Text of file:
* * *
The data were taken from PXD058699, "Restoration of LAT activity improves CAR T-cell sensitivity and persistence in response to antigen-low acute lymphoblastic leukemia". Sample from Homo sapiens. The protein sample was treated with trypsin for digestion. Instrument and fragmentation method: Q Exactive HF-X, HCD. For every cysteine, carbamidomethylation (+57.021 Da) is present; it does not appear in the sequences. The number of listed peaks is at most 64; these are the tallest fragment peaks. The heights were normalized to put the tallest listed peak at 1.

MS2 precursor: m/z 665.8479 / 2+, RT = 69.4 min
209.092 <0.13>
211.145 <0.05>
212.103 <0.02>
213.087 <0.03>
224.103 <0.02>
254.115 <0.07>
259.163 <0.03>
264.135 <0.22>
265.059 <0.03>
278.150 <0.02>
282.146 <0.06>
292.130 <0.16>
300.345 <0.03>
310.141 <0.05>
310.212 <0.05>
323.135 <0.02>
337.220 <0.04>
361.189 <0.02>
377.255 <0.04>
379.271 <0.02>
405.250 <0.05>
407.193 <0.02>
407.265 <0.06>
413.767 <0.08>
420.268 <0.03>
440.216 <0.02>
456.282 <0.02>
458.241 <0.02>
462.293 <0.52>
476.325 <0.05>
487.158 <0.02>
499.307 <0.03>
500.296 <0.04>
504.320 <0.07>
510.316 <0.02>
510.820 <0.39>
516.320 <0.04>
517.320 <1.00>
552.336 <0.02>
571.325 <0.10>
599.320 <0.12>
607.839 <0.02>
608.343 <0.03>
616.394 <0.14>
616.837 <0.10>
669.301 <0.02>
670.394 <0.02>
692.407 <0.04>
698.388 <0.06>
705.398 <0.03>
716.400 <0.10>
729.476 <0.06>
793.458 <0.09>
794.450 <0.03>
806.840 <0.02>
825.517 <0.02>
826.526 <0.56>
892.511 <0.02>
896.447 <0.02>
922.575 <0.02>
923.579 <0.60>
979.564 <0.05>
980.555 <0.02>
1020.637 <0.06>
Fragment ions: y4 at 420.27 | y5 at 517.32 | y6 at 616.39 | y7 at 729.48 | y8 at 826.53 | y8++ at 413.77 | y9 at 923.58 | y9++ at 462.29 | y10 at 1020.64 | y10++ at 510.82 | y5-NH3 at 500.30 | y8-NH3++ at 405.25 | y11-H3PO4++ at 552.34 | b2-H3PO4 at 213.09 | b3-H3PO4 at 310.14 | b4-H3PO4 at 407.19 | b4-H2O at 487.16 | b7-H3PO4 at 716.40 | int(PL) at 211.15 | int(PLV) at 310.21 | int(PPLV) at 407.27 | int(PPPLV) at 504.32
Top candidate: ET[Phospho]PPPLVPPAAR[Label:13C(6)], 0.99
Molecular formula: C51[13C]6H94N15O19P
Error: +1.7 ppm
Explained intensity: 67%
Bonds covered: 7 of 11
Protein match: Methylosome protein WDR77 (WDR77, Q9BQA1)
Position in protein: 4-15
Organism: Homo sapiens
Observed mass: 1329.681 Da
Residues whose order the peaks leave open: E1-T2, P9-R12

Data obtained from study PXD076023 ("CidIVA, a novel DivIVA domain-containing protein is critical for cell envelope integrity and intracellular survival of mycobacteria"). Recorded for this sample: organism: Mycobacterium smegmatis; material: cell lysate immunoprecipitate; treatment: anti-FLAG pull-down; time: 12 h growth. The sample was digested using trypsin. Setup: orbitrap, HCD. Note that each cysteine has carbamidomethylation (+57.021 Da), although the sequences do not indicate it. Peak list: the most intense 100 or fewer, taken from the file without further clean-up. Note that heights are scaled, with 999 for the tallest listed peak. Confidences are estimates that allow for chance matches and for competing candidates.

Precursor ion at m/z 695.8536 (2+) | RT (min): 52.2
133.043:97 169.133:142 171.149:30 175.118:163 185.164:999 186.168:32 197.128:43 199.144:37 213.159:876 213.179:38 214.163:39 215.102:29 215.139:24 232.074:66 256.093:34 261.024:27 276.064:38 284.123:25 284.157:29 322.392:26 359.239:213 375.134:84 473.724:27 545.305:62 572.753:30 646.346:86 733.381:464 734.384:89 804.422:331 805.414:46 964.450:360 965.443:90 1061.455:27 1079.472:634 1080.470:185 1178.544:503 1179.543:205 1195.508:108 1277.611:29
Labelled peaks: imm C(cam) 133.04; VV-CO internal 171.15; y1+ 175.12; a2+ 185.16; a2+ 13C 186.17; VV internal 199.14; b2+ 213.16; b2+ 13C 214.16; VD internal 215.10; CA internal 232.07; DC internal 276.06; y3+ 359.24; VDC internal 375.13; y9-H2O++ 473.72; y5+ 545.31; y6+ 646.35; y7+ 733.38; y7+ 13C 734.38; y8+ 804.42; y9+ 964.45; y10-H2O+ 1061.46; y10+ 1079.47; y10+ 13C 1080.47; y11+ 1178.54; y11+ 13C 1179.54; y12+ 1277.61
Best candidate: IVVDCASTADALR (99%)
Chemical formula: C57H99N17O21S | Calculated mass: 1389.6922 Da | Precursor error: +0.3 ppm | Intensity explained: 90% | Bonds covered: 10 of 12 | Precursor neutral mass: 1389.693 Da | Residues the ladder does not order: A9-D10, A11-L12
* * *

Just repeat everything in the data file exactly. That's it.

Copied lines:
The data were taken from PXD058699, "Restoration of LAT activity improves CAR T-cell sensitivity and persistence in response to antigen-low acute lymphoblastic leukemia". Sample from Homo sapiens. The protein sample was treated with trypsin for digestion. Instrument and fragmentation method: Q Exactive HF-X, HCD. For every cysteine, carbamidomethylation (+57.021 Da) is present; it does not appear in the sequences. The number of listed peaks is at most 64; these are the tallest fragment peaks. The heights were normalized to put the tallest listed peak at 1.

MS2 precursor: m/z 665.8479 / 2+, RT = 69.4 min
209.092 <0.13>
211.145 <0.05>
212.103 <0.02>
213.087 <0.03>
224.103 <0.02>
254.115 <0.07>
259.163 <0.03>
264.135 <0.22>
265.059 <0.03>
278.150 <0.02>
282.146 <0.06>
292.130 <0.16>
300.345 <0.03>
310.141 <0.05>
310.212 <0.05>
323.135 <0.02>
337.220 <0.04>
361.189 <0.02>
377.255 <0.04>
379.271 <0.02>
405.250 <0.05>
407.193 <0.02>
407.265 <0.06>
413.767 <0.08>
420.268 <0.03>
440.216 <0.02>
456.282 <0.02>
458.241 <0.02>
462.293 <0.52>
476.325 <0.05>
487.158 <0.02>
499.307 <0.03>
500.296 <0.04>
504.320 <0.07>
510.316 <0.02>
510.820 <0.39>
516.320 <0.04>
517.320 <1.00>
552.336 <0.02>
571.325 <0.10>
599.320 <0.12>
607.839 <0.02>
608.343 <0.03>
616.394 <0.14>
616.837 <0.10>
669.301 <0.02>
670.394 <0.02>
692.407 <0.04>
698.388 <0.06>
705.398 <0.03>
716.400 <0.10>
729.476 <0.06>
793.458 <0.09>
794.450 <0.03>
806.840 <0.02>
825.517 <0.02>
826.526 <0.56>
892.511 <0.02>
896.447 <0.02>
922.575 <0.02>
923.579 <0.60>
979.564 <0.05>
980.555 <0.02>
1020.637 <0.06>
Fragment ions: y4 at 420.27 | y5 at 517.32 | y6 at 616.39 | y7 at 729.48 | y8 at 826.53 | y8++ at 413.77 | y9 at 923.58 | y9++ at 462.29 | y10 at 1020.64 | y10++ at 510.82 | y5-NH3 at 500.30 | y8-NH3++ at 405.25 | y11-H3PO4++ at 552.34 | b2-H3PO4 at 213.09 | b3-H3PO4 at 310.14 | b4-H3PO4 at 407.19 | b4-H2O at 487.16 | b7-H3PO4 at 716.40 | int(PL) at 211.15 | int(PLV) at 310.21 | int(PPLV) at 407.27 | int(PPPLV) at 504.32
Top candidate: ET[Phospho]PPPLVPPAAR[Label:13C(6)], 0.99
Molecular formula: C51[13C]6H94N15O19P
Error: +1.7 ppm
Explained intensity: 67%
Bonds covered: 7 of 11
Protein match: Methylosome protein WDR77 (WDR77, Q9BQA1)
Position in protein: 4-15
Organism: Homo sapiens
Observed mass: 1329.681 Da
Residues whose order the peaks leave open: E1-T2, P9-R12

Data obtained from study PXD076023 ("CidIVA, a novel DivIVA domain-containing protein is critical for cell envelope integrity and intracellular survival of mycobacteria"). Recorded for this sample: organism: Mycobacterium smegmatis; material: cell lysate immunoprecipitate; treatment: anti-FLAG pull-down; time: 12 h growth. The sample was digested using trypsin. Setup: orbitrap, HCD. Note that each cysteine has carbamidomethylation (+57.021 Da), although the sequences do not indicate it. Peak list: the most intense 100 or fewer, taken from the file without further clean-up. Note that heights are scaled, with 999 for the tallest listed peak. Confidences are estimates that allow for chance matches and for competing candidates.

Precursor ion at m/z 695.8536 (2+) | RT (min): 52.2
133.043:97 169.133:142 171.149:30 175.118:163 185.164:999 186.168:32 197.128:43 199.144:37 213.159:876 213.179:38 214.163:39 215.102:29 215.139:24 232.074:66 256.093:34 261.024:27 276.064:38 284.123:25 284.157:29 322.392:26 359.239:213 375.134:84 473.724:27 545.305:62 572.753:30 646.346:86 733.381:464 734.384:89 804.422:331 805.414:46 964.450:360 965.443:90 1061.455:27 1079.472:634 1080.470:185 1178.544:503 1179.543:205 1195.508:108 1277.611:29
Labelled peaks: imm C(cam) 133.04; VV-CO internal 171.15; y1+ 175.12; a2+ 185.16; a2+ 13C 186.17; VV internal 199.14; b2+ 213.16; b2+ 13C 214.16; VD internal 215.10; CA internal 232.07; DC internal 276.06; y3+ 359.24; VDC internal 375.13; y9-H2O++ 473.72; y5+ 545.31; y6+ 646.35; y7+ 733.38; y7+ 13C 734.38; y8+ 804.42; y9+ 964.45; y10-H2O+ 1061.46; y10+ 1079.47; y10+ 13C 1080.47; y11+ 1178.54; y11+ 13C 1179.54; y12+ 1277.61
Best candidate: IVVDCASTADALR (99%)
Chemical formula: C57H99N17O21S | Calculated mass: 1389.6922 Da | Precursor error: +0.3 ppm | Intensity explained: 90% | Bonds covered: 10 of 12 | Precursor neutral mass: 1389.693 Da | Residues the ladder does not order: A9-D10, A11-L12